This week five years ago, people in Scotland were digesting the news that they were to leave the European Union (EU).
It is not yet possible to describe the full impact that decision will have on the people of Scotland. Some consequences, such the new rules on trade, are not yet fully in force. For those that are, assessing the real impact will take many years. Nevertheless, it is clear that many of the negative impacts which were envisaged are now starting to crystallise.
In a newly published paper, the Scottish Government details a range of impacts which are each already being felt in the real world and are, importantly, illustrative of the very many other impacts likely to be felt in every part of our daily lives:
1) Trade and Economy
Academic evidence suggests the UK's exit from the EU has already had an impact on investment and the economy – in line with the Scottish Government's long-term macroeconomic modelling. Born et al (2019) estimate that the output loss in the UK due to the EU referendum vote amounts to about 2.1% of GDP at the end of the first quarter 2019.
Scottish Government modelling also indicates that in the long run, the basic Free Trade Agreement (FTA) negotiated by the UK Government with the EU could mean Scottish GDP is £9 billion lower (6.1%) by 2030 compared with EU membership.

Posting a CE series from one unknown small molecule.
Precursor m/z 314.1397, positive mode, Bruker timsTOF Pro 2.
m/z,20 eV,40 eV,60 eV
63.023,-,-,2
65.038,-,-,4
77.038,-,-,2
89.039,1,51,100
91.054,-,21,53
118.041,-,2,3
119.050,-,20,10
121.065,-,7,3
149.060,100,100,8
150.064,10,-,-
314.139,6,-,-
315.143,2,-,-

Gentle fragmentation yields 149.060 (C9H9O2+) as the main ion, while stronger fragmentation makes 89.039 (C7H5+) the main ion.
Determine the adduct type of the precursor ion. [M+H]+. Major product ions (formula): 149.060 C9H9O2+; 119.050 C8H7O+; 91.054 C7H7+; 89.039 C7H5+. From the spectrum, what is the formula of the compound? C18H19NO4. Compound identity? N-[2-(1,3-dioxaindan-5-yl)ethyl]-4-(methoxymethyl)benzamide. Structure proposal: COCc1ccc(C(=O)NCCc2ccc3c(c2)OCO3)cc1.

2) EU citizens in Scotland
With the end of the EU Settled Status (EUSS) scheme by July 2021, potentially hundreds of thousands of EU citizens could find themselves in a 'legal limbo' according to a recent report by the UK in a Changing Europe think tank. Home Office figures show that 5,605,800 applications were received to the EUSS up to 31 May 2021, 276,600 of which were from Scotland.
Applications to Scottish universities from students domiciled in the EU fell by 40% in 2021.
The UK Government's decision to discontinue Erasmus participation will also be acutely felt by young Scots. For them, Brexit means a sudden, unwelcome end to a life-enhancing opportunity.
The UK Government repeatedly and wilfully ignored the established convention of seeking the Scottish Parliament's consent (the Sewel Convention) and failed to involve the Scottish Government and the other Devolved Administrations meaningfully in preparations for the negotiations themselves. This has since been compounded by the UK Government's Internal Market Act.
There is very real concern that despite the assurances given at the time, EU Exit will over time lead to diminution in standards of various sorts, ranging from social protection, to animal welfare and the environment.
The recently announced trade deal with Australia will inevitably mean that Scottish farmers will be unable to compete on a level playing field with Australian imports produced at lower welfare standards.
The report makes clear that across a wide range of areas, Brexit is already having a tangible and harmful impact on the quality of life of the people of Scotland and on Scottish businesses.
Scotland is increasingly vulnerable under Westminster control. The only way to keep Scotland safe from the long-term damage of Brexit and Tory governments we don't vote for, is to become an independent country.
The full paper The Brexit vote, 5 years on - what do we know so far? can be accessed here.